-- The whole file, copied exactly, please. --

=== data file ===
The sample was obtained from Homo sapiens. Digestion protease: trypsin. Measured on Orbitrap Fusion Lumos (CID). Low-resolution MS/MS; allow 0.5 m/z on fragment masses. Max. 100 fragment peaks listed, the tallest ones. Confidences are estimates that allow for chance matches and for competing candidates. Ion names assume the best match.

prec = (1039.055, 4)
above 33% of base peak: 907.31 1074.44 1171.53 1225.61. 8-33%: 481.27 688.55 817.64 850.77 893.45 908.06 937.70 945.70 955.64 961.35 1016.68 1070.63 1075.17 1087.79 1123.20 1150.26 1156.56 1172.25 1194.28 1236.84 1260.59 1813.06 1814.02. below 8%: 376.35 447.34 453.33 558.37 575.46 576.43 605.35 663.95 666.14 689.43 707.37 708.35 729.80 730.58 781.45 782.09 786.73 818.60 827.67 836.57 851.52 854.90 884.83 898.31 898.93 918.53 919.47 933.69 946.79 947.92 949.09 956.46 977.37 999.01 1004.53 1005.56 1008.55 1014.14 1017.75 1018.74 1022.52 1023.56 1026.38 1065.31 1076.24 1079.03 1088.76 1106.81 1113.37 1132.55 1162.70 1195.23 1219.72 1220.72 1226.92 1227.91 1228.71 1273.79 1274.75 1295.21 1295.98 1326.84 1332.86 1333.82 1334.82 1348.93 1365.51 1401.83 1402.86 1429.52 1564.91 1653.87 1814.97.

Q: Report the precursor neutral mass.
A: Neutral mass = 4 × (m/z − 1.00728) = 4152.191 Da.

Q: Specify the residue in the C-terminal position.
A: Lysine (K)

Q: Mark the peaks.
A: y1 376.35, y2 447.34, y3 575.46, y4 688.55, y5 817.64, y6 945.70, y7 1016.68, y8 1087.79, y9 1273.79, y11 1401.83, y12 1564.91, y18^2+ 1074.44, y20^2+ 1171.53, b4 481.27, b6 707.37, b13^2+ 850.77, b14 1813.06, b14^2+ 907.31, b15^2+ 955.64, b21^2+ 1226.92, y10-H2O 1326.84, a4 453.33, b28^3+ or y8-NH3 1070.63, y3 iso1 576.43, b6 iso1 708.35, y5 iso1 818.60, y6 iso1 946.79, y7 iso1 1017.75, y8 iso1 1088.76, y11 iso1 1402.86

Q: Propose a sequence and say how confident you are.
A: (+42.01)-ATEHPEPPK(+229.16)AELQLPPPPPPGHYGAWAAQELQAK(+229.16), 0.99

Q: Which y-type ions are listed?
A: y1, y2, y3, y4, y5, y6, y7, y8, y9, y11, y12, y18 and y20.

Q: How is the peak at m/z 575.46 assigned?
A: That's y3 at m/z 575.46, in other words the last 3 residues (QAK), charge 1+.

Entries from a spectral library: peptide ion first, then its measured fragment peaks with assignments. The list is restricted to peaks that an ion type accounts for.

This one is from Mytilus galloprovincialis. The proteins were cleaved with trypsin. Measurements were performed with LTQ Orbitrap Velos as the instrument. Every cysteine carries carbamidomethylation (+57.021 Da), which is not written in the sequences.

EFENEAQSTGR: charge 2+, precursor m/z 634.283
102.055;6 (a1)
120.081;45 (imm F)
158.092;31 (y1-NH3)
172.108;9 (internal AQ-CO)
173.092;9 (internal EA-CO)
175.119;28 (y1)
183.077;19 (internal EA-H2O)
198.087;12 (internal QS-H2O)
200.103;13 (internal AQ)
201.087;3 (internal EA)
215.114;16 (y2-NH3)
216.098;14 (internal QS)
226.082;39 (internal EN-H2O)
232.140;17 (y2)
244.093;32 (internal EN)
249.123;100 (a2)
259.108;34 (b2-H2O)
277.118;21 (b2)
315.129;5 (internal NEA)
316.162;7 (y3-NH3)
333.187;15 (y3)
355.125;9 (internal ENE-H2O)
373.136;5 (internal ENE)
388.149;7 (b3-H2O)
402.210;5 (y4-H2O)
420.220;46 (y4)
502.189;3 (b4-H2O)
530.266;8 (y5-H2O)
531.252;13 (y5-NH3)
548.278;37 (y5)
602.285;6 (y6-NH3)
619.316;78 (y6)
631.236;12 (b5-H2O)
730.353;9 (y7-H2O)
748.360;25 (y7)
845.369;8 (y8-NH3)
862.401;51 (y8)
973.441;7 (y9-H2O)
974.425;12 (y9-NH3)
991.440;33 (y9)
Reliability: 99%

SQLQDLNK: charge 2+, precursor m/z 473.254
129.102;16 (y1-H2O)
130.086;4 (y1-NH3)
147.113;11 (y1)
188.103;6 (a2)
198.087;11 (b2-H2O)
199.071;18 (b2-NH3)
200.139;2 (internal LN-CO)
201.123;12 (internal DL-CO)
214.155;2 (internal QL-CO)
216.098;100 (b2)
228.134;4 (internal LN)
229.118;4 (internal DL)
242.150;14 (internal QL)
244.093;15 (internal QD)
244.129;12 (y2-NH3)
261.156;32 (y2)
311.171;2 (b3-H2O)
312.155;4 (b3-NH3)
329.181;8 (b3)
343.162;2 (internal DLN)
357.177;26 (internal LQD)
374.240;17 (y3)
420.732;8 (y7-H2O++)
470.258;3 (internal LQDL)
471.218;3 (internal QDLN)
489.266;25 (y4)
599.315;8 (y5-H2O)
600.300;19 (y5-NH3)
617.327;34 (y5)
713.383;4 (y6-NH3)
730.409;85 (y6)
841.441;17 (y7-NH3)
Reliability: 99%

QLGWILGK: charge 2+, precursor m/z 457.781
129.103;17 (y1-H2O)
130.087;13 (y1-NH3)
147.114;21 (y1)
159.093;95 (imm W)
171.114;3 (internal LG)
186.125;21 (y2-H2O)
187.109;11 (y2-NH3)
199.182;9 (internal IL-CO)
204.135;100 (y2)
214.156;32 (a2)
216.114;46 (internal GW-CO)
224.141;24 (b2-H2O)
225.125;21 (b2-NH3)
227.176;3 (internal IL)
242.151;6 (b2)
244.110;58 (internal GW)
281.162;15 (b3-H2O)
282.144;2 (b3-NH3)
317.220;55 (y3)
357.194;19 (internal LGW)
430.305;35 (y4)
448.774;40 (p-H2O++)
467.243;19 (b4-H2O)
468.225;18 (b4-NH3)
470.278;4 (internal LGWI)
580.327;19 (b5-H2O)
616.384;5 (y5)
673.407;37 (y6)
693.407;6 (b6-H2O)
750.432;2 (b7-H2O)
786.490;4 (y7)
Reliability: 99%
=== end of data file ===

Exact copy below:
The sample was obtained from Homo sapiens. Digestion protease: trypsin. Measured on Orbitrap Fusion Lumos (CID). Low-resolution MS/MS; allow 0.5 m/z on fragment masses. Max. 100 fragment peaks listed, the tallest ones. Confidences are estimates that allow for chance matches and for competing candidates. Ion names assume the best match.

prec = (1039.055, 4)
above 33% of base peak: 907.31 1074.44 1171.53 1225.61. 8-33%: 481.27 688.55 817.64 850.77 893.45 908.06 937.70 945.70 955.64 961.35 1016.68 1070.63 1075.17 1087.79 1123.20 1150.26 1156.56 1172.25 1194.28 1236.84 1260.59 1813.06 1814.02. below 8%: 376.35 447.34 453.33 558.37 575.46 576.43 605.35 663.95 666.14 689.43 707.37 708.35 729.80 730.58 781.45 782.09 786.73 818.60 827.67 836.57 851.52 854.90 884.83 898.31 898.93 918.53 919.47 933.69 946.79 947.92 949.09 956.46 977.37 999.01 1004.53 1005.56 1008.55 1014.14 1017.75 1018.74 1022.52 1023.56 1026.38 1065.31 1076.24 1079.03 1088.76 1106.81 1113.37 1132.55 1162.70 1195.23 1219.72 1220.72 1226.92 1227.91 1228.71 1273.79 1274.75 1295.21 1295.98 1326.84 1332.86 1333.82 1334.82 1348.93 1365.51 1401.83 1402.86 1429.52 1564.91 1653.87 1814.97.

Q: Report the precursor neutral mass.
A: Neutral mass = 4 × (m/z − 1.00728) = 4152.191 Da.

Q: Specify the residue in the C-terminal position.
A: Lysine (K)

Q: Mark the peaks.
A: y1 376.35, y2 447.34, y3 575.46, y4 688.55, y5 817.64, y6 945.70, y7 1016.68, y8 1087.79, y9 1273.79, y11 1401.83, y12 1564.91, y18^2+ 1074.44, y20^2+ 1171.53, b4 481.27, b6 707.37, b13^2+ 850.77, b14 1813.06, b14^2+ 907.31, b15^2+ 955.64, b21^2+ 1226.92, y10-H2O 1326.84, a4 453.33, b28^3+ or y8-NH3 1070.63, y3 iso1 576.43, b6 iso1 708.35, y5 iso1 818.60, y6 iso1 946.79, y7 iso1 1017.75, y8 iso1 1088.76, y11 iso1 1402.86

Q: Propose a sequence and say how confident you are.
A: (+42.01)-ATEHPEPPK(+229.16)AELQLPPPPPPGHYGAWAAQELQAK(+229.16), 0.99

Q: Which y-type ions are listed?
A: y1, y2, y3, y4, y5, y6, y7, y8, y9, y11, y12, y18 and y20.

Q: How is the peak at m/z 575.46 assigned?
A: That's y3 at m/z 575.46, in other words the last 3 residues (QAK), charge 1+.

Entries from a spectral library: peptide ion first, then its measured fragment peaks with assignments. The list is restricted to peaks that an ion type accounts for.

This one is from Mytilus galloprovincialis. The proteins were cleaved with trypsin. Measurements were performed with LTQ Orbitrap Velos as the instrument. Every cysteine carries carbamidomethylation (+57.021 Da), which is not written in the sequences.

EFENEAQSTGR: charge 2+, precursor m/z 634.283
102.055;6 (a1)
120.081;45 (imm F)
158.092;31 (y1-NH3)
172.108;9 (internal AQ-CO)
173.092;9 (internal EA-CO)
175.119;28 (y1)
183.077;19 (internal EA-H2O)
198.087;12 (internal QS-H2O)
200.103;13 (internal AQ)
201.087;3 (internal EA)
215.114;16 (y2-NH3)
216.098;14 (internal QS)
226.082;39 (internal EN-H2O)
232.140;17 (y2)
244.093;32 (internal EN)
249.123;100 (a2)
259.108;34 (b2-H2O)
277.118;21 (b2)
315.129;5 (internal NEA)
316.162;7 (y3-NH3)
333.187;15 (y3)
355.125;9 (internal ENE-H2O)
373.136;5 (internal ENE)
388.149;7 (b3-H2O)
402.210;5 (y4-H2O)
420.220;46 (y4)
502.189;3 (b4-H2O)
530.266;8 (y5-H2O)
531.252;13 (y5-NH3)
548.278;37 (y5)
602.285;6 (y6-NH3)
619.316;78 (y6)
631.236;12 (b5-H2O)
730.353;9 (y7-H2O)
748.360;25 (y7)
845.369;8 (y8-NH3)
862.401;51 (y8)
973.441;7 (y9-H2O)
974.425;12 (y9-NH3)
991.440;33 (y9)
Reliability: 99%

SQLQDLNK: charge 2+, precursor m/z 473.254
129.102;16 (y1-H2O)
130.086;4 (y1-NH3)
147.113;11 (y1)
188.103;6 (a2)
198.087;11 (b2-H2O)
199.071;18 (b2-NH3)
200.139;2 (internal LN-CO)
201.123;12 (internal DL-CO)
214.155;2 (internal QL-CO)
216.098;100 (b2)
228.134;4 (internal LN)
229.118;4 (internal DL)
242.150;14 (internal QL)
244.093;15 (internal QD)
244.129;12 (y2-NH3)
261.156;32 (y2)
311.171;2 (b3-H2O)
312.155;4 (b3-NH3)
329.181;8 (b3)
343.162;2 (internal DLN)
357.177;26 (internal LQD)
374.240;17 (y3)
420.732;8 (y7-H2O++)
470.258;3 (internal LQDL)
471.218;3 (internal QDLN)
489.266;25 (y4)
599.315;8 (y5-H2O)
600.300;19 (y5-NH3)
617.327;34 (y5)
713.383;4 (y6-NH3)
730.409;85 (y6)
841.441;17 (y7-NH3)
Reliability: 99%

QLGWILGK: charge 2+, precursor m/z 457.781
129.103;17 (y1-H2O)
130.087;13 (y1-NH3)
147.114;21 (y1)
159.093;95 (imm W)
171.114;3 (internal LG)
186.125;21 (y2-H2O)
187.109;11 (y2-NH3)
199.182;9 (internal IL-CO)
204.135;100 (y2)
214.156;32 (a2)
216.114;46 (internal GW-CO)
224.141;24 (b2-H2O)
225.125;21 (b2-NH3)
227.176;3 (internal IL)
242.151;6 (b2)
244.110;58 (internal GW)
281.162;15 (b3-H2O)
282.144;2 (b3-NH3)
317.220;55 (y3)
357.194;19 (internal LGW)
430.305;35 (y4)
448.774;40 (p-H2O++)
467.243;19 (b4-H2O)
468.225;18 (b4-NH3)
470.278;4 (internal LGWI)
580.327;19 (b5-H2O)
616.384;5 (y5)
673.407;37 (y6)
693.407;6 (b6-H2O)
750.432;2 (b7-H2O)
786.490;4 (y7)
Reliability: 99%